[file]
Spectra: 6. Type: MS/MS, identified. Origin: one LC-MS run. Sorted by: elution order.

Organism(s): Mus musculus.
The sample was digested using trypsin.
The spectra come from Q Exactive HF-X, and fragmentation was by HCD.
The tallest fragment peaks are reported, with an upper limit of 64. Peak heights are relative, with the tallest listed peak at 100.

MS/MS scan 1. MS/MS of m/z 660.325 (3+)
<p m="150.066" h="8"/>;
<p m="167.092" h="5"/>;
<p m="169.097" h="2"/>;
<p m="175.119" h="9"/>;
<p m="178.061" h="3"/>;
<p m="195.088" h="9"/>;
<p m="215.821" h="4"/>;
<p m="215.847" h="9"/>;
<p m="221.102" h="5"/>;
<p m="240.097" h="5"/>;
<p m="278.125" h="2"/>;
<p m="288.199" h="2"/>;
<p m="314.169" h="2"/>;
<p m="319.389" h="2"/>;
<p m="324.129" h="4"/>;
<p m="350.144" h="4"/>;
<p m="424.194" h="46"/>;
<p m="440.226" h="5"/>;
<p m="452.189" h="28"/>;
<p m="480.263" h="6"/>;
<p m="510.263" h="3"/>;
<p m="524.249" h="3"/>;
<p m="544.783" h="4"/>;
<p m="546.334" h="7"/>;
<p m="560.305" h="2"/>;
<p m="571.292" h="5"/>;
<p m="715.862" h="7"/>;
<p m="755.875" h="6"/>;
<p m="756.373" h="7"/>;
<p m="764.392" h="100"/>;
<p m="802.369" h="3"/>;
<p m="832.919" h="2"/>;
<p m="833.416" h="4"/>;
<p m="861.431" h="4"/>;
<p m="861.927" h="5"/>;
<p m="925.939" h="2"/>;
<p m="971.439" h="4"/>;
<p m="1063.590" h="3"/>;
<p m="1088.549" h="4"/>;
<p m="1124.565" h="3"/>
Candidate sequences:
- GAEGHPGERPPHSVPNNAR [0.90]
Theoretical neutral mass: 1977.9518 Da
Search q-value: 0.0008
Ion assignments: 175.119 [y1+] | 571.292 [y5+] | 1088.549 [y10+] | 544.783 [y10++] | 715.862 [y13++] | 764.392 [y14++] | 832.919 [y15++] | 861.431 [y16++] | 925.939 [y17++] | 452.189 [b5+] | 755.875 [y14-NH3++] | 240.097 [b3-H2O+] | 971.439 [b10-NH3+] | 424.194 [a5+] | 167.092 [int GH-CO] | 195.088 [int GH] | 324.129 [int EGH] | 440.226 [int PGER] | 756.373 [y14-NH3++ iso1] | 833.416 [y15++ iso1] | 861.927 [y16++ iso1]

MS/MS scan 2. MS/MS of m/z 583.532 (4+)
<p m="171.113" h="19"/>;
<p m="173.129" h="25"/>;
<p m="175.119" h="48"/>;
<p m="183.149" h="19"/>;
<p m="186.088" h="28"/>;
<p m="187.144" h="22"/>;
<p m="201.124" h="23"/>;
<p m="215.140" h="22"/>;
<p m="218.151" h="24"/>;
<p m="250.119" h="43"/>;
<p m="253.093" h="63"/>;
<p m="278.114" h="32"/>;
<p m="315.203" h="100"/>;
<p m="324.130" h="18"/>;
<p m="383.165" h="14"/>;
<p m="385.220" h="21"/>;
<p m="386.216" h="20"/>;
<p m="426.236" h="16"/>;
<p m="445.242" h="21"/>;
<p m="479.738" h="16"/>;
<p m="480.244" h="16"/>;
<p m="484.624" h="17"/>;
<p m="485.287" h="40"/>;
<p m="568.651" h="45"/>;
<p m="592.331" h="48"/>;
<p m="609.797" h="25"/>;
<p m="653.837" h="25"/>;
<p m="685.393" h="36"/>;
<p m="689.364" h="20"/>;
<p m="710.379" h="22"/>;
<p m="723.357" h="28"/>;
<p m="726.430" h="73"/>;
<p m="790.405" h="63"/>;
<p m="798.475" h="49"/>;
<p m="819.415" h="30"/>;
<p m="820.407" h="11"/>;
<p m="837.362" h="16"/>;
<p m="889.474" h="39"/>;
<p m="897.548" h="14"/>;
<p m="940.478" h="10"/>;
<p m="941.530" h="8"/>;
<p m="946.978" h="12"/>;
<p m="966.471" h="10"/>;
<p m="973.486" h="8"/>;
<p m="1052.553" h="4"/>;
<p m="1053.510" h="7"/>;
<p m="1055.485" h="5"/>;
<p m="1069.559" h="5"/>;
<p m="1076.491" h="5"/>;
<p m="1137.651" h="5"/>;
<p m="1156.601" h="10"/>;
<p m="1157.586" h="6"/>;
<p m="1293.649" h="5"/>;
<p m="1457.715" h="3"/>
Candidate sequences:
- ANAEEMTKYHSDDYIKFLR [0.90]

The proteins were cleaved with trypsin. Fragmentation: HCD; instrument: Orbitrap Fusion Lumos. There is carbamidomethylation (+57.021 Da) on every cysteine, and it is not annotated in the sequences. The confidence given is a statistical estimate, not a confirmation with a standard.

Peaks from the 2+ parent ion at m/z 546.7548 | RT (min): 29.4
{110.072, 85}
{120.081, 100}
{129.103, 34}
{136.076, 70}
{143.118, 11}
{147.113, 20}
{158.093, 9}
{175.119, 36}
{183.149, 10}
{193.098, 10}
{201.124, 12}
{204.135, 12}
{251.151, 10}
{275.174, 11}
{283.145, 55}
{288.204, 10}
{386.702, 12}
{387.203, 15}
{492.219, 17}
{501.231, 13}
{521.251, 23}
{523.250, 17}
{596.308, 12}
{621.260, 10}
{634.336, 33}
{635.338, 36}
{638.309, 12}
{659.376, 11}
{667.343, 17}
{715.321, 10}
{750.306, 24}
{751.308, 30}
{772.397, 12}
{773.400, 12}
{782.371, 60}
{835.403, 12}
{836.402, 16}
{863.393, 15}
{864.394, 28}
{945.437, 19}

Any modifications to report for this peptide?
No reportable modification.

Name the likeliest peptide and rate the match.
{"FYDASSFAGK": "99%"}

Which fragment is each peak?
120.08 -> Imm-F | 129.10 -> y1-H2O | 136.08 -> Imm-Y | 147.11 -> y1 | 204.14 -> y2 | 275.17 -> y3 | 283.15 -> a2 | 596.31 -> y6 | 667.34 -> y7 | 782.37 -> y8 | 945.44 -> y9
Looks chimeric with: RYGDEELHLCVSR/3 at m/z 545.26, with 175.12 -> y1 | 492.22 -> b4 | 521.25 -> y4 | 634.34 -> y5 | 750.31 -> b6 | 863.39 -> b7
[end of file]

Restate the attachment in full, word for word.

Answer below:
Spectra: 6. Type: MS/MS, identified. Origin: one LC-MS run. Sorted by: elution order.

Organism(s): Mus musculus.
The sample was digested using trypsin.
The spectra come from Q Exactive HF-X, and fragmentation was by HCD.
The tallest fragment peaks are reported, with an upper limit of 64. Peak heights are relative, with the tallest listed peak at 100.

MS/MS scan 1. MS/MS of m/z 660.325 (3+)
<p m="150.066" h="8"/>;
<p m="167.092" h="5"/>;
<p m="169.097" h="2"/>;
<p m="175.119" h="9"/>;
<p m="178.061" h="3"/>;
<p m="195.088" h="9"/>;
<p m="215.821" h="4"/>;
<p m="215.847" h="9"/>;
<p m="221.102" h="5"/>;
<p m="240.097" h="5"/>;
<p m="278.125" h="2"/>;
<p m="288.199" h="2"/>;
<p m="314.169" h="2"/>;
<p m="319.389" h="2"/>;
<p m="324.129" h="4"/>;
<p m="350.144" h="4"/>;
<p m="424.194" h="46"/>;
<p m="440.226" h="5"/>;
<p m="452.189" h="28"/>;
<p m="480.263" h="6"/>;
<p m="510.263" h="3"/>;
<p m="524.249" h="3"/>;
<p m="544.783" h="4"/>;
<p m="546.334" h="7"/>;
<p m="560.305" h="2"/>;
<p m="571.292" h="5"/>;
<p m="715.862" h="7"/>;
<p m="755.875" h="6"/>;
<p m="756.373" h="7"/>;
<p m="764.392" h="100"/>;
<p m="802.369" h="3"/>;
<p m="832.919" h="2"/>;
<p m="833.416" h="4"/>;
<p m="861.431" h="4"/>;
<p m="861.927" h="5"/>;
<p m="925.939" h="2"/>;
<p m="971.439" h="4"/>;
<p m="1063.590" h="3"/>;
<p m="1088.549" h="4"/>;
<p m="1124.565" h="3"/>
Candidate sequences:
- GAEGHPGERPPHSVPNNAR [0.90]
Theoretical neutral mass: 1977.9518 Da
Search q-value: 0.0008
Ion assignments: 175.119 [y1+] | 571.292 [y5+] | 1088.549 [y10+] | 544.783 [y10++] | 715.862 [y13++] | 764.392 [y14++] | 832.919 [y15++] | 861.431 [y16++] | 925.939 [y17++] | 452.189 [b5+] | 755.875 [y14-NH3++] | 240.097 [b3-H2O+] | 971.439 [b10-NH3+] | 424.194 [a5+] | 167.092 [int GH-CO] | 195.088 [int GH] | 324.129 [int EGH] | 440.226 [int PGER] | 756.373 [y14-NH3++ iso1] | 833.416 [y15++ iso1] | 861.927 [y16++ iso1]

MS/MS scan 2. MS/MS of m/z 583.532 (4+)
<p m="171.113" h="19"/>;
<p m="173.129" h="25"/>;
<p m="175.119" h="48"/>;
<p m="183.149" h="19"/>;
<p m="186.088" h="28"/>;
<p m="187.144" h="22"/>;
<p m="201.124" h="23"/>;
<p m="215.140" h="22"/>;
<p m="218.151" h="24"/>;
<p m="250.119" h="43"/>;
<p m="253.093" h="63"/>;
<p m="278.114" h="32"/>;
<p m="315.203" h="100"/>;
<p m="324.130" h="18"/>;
<p m="383.165" h="14"/>;
<p m="385.220" h="21"/>;
<p m="386.216" h="20"/>;
<p m="426.236" h="16"/>;
<p m="445.242" h="21"/>;
<p m="479.738" h="16"/>;
<p m="480.244" h="16"/>;
<p m="484.624" h="17"/>;
<p m="485.287" h="40"/>;
<p m="568.651" h="45"/>;
<p m="592.331" h="48"/>;
<p m="609.797" h="25"/>;
<p m="653.837" h="25"/>;
<p m="685.393" h="36"/>;
<p m="689.364" h="20"/>;
<p m="710.379" h="22"/>;
<p m="723.357" h="28"/>;
<p m="726.430" h="73"/>;
<p m="790.405" h="63"/>;
<p m="798.475" h="49"/>;
<p m="819.415" h="30"/>;
<p m="820.407" h="11"/>;
<p m="837.362" h="16"/>;
<p m="889.474" h="39"/>;
<p m="897.548" h="14"/>;
<p m="940.478" h="10"/>;
<p m="941.530" h="8"/>;
<p m="946.978" h="12"/>;
<p m="966.471" h="10"/>;
<p m="973.486" h="8"/>;
<p m="1052.553" h="4"/>;
<p m="1053.510" h="7"/>;
<p m="1055.485" h="5"/>;
<p m="1069.559" h="5"/>;
<p m="1076.491" h="5"/>;
<p m="1137.651" h="5"/>;
<p m="1156.601" h="10"/>;
<p m="1157.586" h="6"/>;
<p m="1293.649" h="5"/>;
<p m="1457.715" h="3"/>
Candidate sequences:
- ANAEEMTKYHSDDYIKFLR [0.90]

The proteins were cleaved with trypsin. Fragmentation: HCD; instrument: Orbitrap Fusion Lumos. There is carbamidomethylation (+57.021 Da) on every cysteine, and it is not annotated in the sequences. The confidence given is a statistical estimate, not a confirmation with a standard.

Peaks from the 2+ parent ion at m/z 546.7548 | RT (min): 29.4
{110.072, 85}
{120.081, 100}
{129.103, 34}
{136.076, 70}
{143.118, 11}
{147.113, 20}
{158.093, 9}
{175.119, 36}
{183.149, 10}
{193.098, 10}
{201.124, 12}
{204.135, 12}
{251.151, 10}
{275.174, 11}
{283.145, 55}
{288.204, 10}
{386.702, 12}
{387.203, 15}
{492.219, 17}
{501.231, 13}
{521.251, 23}
{523.250, 17}
{596.308, 12}
{621.260, 10}
{634.336, 33}
{635.338, 36}
{638.309, 12}
{659.376, 11}
{667.343, 17}
{715.321, 10}
{750.306, 24}
{751.308, 30}
{772.397, 12}
{773.400, 12}
{782.371, 60}
{835.403, 12}
{836.402, 16}
{863.393, 15}
{864.394, 28}
{945.437, 19}

Any modifications to report for this peptide?
No reportable modification.

Name the likeliest peptide and rate the match.
{"FYDASSFAGK": "99%"}

Which fragment is each peak?
120.08 -> Imm-F | 129.10 -> y1-H2O | 136.08 -> Imm-Y | 147.11 -> y1 | 204.14 -> y2 | 275.17 -> y3 | 283.15 -> a2 | 596.31 -> y6 | 667.34 -> y7 | 782.37 -> y8 | 945.44 -> y9
Looks chimeric with: RYGDEELHLCVSR/3 at m/z 545.26, with 175.12 -> y1 | 492.22 -> b4 | 521.25 -> y4 | 634.34 -> y5 | 750.31 -> b6 | 863.39 -> b7